Along with relaying random information and overusing clichés, van den Berg distracts readers with the confusing structure of the novel. Although it is predictable, with one chapter relating the present and the next revealing the past, it distracts from the plot. The reader can easily get lost along the way by forgetting the most recent events and constantly attempting to retain information about the past. Some of the chapters reveal disturbing qualities of Joy’s past that add emotional depth to her narrative, but others feel random and unnecessary. For example, the larger portion of chapter 18 is dedicated to stating facts about Norway and the origin of the disease that has ravaged America. While the disease has arguably caused the events of Find Me, and Norway is the home to a minor character, the information given about the two falls flat, thus unnecessarily interrupting the progression of the plot. Further assisting in the disruption of the novel’s flow was van den Berg’s consistent use of three-dot breaks. For example, within the span of the five pages of chapter 40, three-dot breaks appear 10 times. The excited thoughts that Joy experiences could easily have been encapsulated in paragraph form. The information instead reads as overexaggerated and encourages the reader to rapidly skim through it in anticipation of the last page. The chapter, along with the many others that exude the same love of scene breaks, resultantly reads as choppy, scattered, and lacking in cohesiveness. Laura van den Berg’s writing style ultimately detracts from the reader’s consumption of her work.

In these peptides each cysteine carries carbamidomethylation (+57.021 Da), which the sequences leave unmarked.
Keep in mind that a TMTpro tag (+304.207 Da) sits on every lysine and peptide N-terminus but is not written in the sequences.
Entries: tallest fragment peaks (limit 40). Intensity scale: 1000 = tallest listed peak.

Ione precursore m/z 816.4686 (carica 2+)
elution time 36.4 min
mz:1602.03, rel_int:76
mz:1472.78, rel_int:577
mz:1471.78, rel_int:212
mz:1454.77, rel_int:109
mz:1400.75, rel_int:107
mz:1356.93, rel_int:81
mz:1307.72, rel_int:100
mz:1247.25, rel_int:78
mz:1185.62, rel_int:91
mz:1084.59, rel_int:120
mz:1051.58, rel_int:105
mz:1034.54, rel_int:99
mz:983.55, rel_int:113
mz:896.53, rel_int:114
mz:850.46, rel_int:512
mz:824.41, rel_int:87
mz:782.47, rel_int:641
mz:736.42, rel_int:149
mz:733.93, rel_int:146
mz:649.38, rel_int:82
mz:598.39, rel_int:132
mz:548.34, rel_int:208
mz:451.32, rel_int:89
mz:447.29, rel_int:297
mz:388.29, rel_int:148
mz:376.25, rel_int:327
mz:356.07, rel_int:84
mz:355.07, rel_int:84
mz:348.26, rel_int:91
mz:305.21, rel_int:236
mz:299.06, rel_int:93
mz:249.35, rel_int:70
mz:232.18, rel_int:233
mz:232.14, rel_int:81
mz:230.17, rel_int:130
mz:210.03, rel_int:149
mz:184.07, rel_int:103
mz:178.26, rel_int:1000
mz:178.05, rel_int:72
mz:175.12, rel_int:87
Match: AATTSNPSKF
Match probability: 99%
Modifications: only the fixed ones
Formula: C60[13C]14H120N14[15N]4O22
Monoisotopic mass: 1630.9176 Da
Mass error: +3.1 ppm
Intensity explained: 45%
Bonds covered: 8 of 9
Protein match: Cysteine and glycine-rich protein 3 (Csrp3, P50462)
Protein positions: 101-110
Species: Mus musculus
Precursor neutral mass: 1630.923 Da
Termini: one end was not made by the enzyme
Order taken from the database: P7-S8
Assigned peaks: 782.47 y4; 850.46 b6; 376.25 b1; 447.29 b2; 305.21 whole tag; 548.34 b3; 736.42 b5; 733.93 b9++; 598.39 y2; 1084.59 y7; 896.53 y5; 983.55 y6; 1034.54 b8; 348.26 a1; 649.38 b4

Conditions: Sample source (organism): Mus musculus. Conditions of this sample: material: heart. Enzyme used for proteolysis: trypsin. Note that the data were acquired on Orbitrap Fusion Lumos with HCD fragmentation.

Although Find Me loses touch with its readers, it still has some charm. Van den Berg’s use of imagery was imaginative. When Joy experiments with an unknown drug, she states, “my brain is a blue jellyfish that has crawled out through my ear and is hovering somewhere along the roof of the tunnel, happy to finally be free of the body” (225). An experience with drugs may prove difficult to convincingly describe, but van den Berg has accomplished it without seeming stereotypical or overdramatic. Additionally, the language was well-written; the tone felt conversational, yet still possessed gravity and poetic qualities in the right places. The positive elements of the overall work do not cover for its flaws, but they are still present and worth considering.
Fundamentally, explicitly stated themes, excess information, the overwhelming use of clichés, and a distracting writing style effectively contribute to the lackluster impression of Find Me. If the novel had better confronted its themes without overstating them, readers would be able to fully appreciate the novel. However, its audience instead becomes disinterested and lost in a book about the act of finding.
About the Author: Laura van den Berg was raised in Florida and earned her MFA at Emerson College. Find Me is her first novel, which was selected as a “Best Book of 2015” by NPR, Time Out New York, Buzzfeed, and others.
About the Author of this Post: Ashley Suslowicz is a freshman at North Central College majoring in English and minoring in Sociology. After finishing her undergraduate studies, she plans to attend law school near Chicago. She loves Star Wars, Game of Thrones, and coffee.